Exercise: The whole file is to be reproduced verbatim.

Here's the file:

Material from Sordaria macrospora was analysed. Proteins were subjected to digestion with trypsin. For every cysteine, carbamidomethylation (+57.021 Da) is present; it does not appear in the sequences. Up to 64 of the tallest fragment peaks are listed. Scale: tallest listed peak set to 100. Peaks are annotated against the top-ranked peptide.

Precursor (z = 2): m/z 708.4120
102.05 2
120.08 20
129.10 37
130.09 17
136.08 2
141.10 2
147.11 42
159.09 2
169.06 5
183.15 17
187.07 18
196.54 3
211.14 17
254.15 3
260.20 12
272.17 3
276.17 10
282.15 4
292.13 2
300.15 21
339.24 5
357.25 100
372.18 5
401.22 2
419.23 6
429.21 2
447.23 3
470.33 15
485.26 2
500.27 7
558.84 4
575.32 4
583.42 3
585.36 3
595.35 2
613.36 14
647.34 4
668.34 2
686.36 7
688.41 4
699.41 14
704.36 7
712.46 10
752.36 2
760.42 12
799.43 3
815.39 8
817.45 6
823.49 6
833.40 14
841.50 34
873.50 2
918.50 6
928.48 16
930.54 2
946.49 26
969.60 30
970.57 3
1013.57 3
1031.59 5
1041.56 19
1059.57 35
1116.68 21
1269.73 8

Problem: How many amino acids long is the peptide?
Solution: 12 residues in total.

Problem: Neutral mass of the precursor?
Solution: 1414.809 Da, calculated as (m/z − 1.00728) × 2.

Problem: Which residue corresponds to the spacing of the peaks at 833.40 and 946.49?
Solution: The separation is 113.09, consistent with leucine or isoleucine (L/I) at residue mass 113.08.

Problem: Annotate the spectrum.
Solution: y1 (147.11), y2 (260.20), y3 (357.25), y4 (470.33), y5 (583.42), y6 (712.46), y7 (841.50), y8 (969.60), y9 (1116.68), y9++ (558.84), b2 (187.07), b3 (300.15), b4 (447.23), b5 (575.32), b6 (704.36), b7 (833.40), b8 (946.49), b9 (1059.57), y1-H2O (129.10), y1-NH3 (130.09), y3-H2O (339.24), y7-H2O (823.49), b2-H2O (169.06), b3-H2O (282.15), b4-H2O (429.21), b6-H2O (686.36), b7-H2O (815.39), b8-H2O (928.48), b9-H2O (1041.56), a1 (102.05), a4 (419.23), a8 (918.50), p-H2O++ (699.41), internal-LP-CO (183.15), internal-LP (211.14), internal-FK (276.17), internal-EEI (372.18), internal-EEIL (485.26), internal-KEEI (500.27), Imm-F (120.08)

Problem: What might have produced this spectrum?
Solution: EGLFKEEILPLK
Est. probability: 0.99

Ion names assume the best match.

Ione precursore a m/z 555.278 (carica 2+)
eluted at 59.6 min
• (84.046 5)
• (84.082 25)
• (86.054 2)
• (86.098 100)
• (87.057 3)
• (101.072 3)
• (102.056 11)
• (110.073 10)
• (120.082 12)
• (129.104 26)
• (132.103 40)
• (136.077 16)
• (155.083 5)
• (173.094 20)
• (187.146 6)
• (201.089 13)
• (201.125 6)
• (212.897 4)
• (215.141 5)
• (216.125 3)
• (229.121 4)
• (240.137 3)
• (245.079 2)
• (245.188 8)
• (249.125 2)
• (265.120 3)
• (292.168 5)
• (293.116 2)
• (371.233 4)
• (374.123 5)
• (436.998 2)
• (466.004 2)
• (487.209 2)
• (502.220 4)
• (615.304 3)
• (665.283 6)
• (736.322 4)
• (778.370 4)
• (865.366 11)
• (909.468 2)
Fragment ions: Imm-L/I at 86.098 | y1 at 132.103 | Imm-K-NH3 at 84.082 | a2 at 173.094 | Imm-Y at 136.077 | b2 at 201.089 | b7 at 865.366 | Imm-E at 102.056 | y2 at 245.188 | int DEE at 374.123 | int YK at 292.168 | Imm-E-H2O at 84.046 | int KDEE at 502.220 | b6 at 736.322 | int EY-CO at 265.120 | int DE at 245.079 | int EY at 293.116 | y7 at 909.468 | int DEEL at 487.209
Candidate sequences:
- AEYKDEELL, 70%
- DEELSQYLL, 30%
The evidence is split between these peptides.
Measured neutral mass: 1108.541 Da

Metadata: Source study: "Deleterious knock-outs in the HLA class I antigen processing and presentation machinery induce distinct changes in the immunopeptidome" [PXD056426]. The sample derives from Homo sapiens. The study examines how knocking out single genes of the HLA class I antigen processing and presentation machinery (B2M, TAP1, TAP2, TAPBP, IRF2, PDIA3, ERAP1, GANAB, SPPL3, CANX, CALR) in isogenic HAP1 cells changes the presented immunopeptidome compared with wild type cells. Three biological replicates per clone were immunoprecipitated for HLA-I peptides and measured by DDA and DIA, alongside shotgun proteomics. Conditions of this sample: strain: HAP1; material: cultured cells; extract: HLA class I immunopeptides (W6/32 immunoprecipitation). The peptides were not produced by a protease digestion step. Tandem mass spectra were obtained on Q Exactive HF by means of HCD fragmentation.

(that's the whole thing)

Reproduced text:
Material from Sordaria macrospora was analysed. Proteins were subjected to digestion with trypsin. For every cysteine, carbamidomethylation (+57.021 Da) is present; it does not appear in the sequences. Up to 64 of the tallest fragment peaks are listed. Scale: tallest listed peak set to 100. Peaks are annotated against the top-ranked peptide.

Precursor (z = 2): m/z 708.4120
102.05 2
120.08 20
129.10 37
130.09 17
136.08 2
141.10 2
147.11 42
159.09 2
169.06 5
183.15 17
187.07 18
196.54 3
211.14 17
254.15 3
260.20 12
272.17 3
276.17 10
282.15 4
292.13 2
300.15 21
339.24 5
357.25 100
372.18 5
401.22 2
419.23 6
429.21 2
447.23 3
470.33 15
485.26 2
500.27 7
558.84 4
575.32 4
583.42 3
585.36 3
595.35 2
613.36 14
647.34 4
668.34 2
686.36 7
688.41 4
699.41 14
704.36 7
712.46 10
752.36 2
760.42 12
799.43 3
815.39 8
817.45 6
823.49 6
833.40 14
841.50 34
873.50 2
918.50 6
928.48 16
930.54 2
946.49 26
969.60 30
970.57 3
1013.57 3
1031.59 5
1041.56 19
1059.57 35
1116.68 21
1269.73 8

Problem: How many amino acids long is the peptide?
Solution: 12 residues in total.

Problem: Neutral mass of the precursor?
Solution: 1414.809 Da, calculated as (m/z − 1.00728) × 2.

Problem: Which residue corresponds to the spacing of the peaks at 833.40 and 946.49?
Solution: The separation is 113.09, consistent with leucine or isoleucine (L/I) at residue mass 113.08.

Problem: Annotate the spectrum.
Solution: y1 (147.11), y2 (260.20), y3 (357.25), y4 (470.33), y5 (583.42), y6 (712.46), y7 (841.50), y8 (969.60), y9 (1116.68), y9++ (558.84), b2 (187.07), b3 (300.15), b4 (447.23), b5 (575.32), b6 (704.36), b7 (833.40), b8 (946.49), b9 (1059.57), y1-H2O (129.10), y1-NH3 (130.09), y3-H2O (339.24), y7-H2O (823.49), b2-H2O (169.06), b3-H2O (282.15), b4-H2O (429.21), b6-H2O (686.36), b7-H2O (815.39), b8-H2O (928.48), b9-H2O (1041.56), a1 (102.05), a4 (419.23), a8 (918.50), p-H2O++ (699.41), internal-LP-CO (183.15), internal-LP (211.14), internal-FK (276.17), internal-EEI (372.18), internal-EEIL (485.26), internal-KEEI (500.27), Imm-F (120.08)

Problem: What might have produced this spectrum?
Solution: EGLFKEEILPLK
Est. probability: 0.99

Ion names assume the best match.

Ione precursore a m/z 555.278 (carica 2+)
eluted at 59.6 min
• (84.046 5)
• (84.082 25)
• (86.054 2)
• (86.098 100)
• (87.057 3)
• (101.072 3)
• (102.056 11)
• (110.073 10)
• (120.082 12)
• (129.104 26)
• (132.103 40)
• (136.077 16)
• (155.083 5)
• (173.094 20)
• (187.146 6)
• (201.089 13)
• (201.125 6)
• (212.897 4)
• (215.141 5)
• (216.125 3)
• (229.121 4)
• (240.137 3)
• (245.079 2)
• (245.188 8)
• (249.125 2)
• (265.120 3)
• (292.168 5)
• (293.116 2)
• (371.233 4)
• (374.123 5)
• (436.998 2)
• (466.004 2)
• (487.209 2)
• (502.220 4)
• (615.304 3)
• (665.283 6)
• (736.322 4)
• (778.370 4)
• (865.366 11)
• (909.468 2)
Fragment ions: Imm-L/I at 86.098 | y1 at 132.103 | Imm-K-NH3 at 84.082 | a2 at 173.094 | Imm-Y at 136.077 | b2 at 201.089 | b7 at 865.366 | Imm-E at 102.056 | y2 at 245.188 | int DEE at 374.123 | int YK at 292.168 | Imm-E-H2O at 84.046 | int KDEE at 502.220 | b6 at 736.322 | int EY-CO at 265.120 | int DE at 245.079 | int EY at 293.116 | y7 at 909.468 | int DEEL at 487.209
Candidate sequences:
- AEYKDEELL, 70%
- DEELSQYLL, 30%
The evidence is split between these peptides.
Measured neutral mass: 1108.541 Da

Metadata: Source study: "Deleterious knock-outs in the HLA class I antigen processing and presentation machinery induce distinct changes in the immunopeptidome" [PXD056426]. The sample derives from Homo sapiens. The study examines how knocking out single genes of the HLA class I antigen processing and presentation machinery (B2M, TAP1, TAP2, TAPBP, IRF2, PDIA3, ERAP1, GANAB, SPPL3, CANX, CALR) in isogenic HAP1 cells changes the presented immunopeptidome compared with wild type cells. Three biological replicates per clone were immunoprecipitated for HLA-I peptides and measured by DDA and DIA, alongside shotgun proteomics. Conditions of this sample: strain: HAP1; material: cultured cells; extract: HLA class I immunopeptides (W6/32 immunoprecipitation). The peptides were not produced by a protease digestion step. Tandem mass spectra were obtained on Q Exactive HF by means of HCD fragmentation.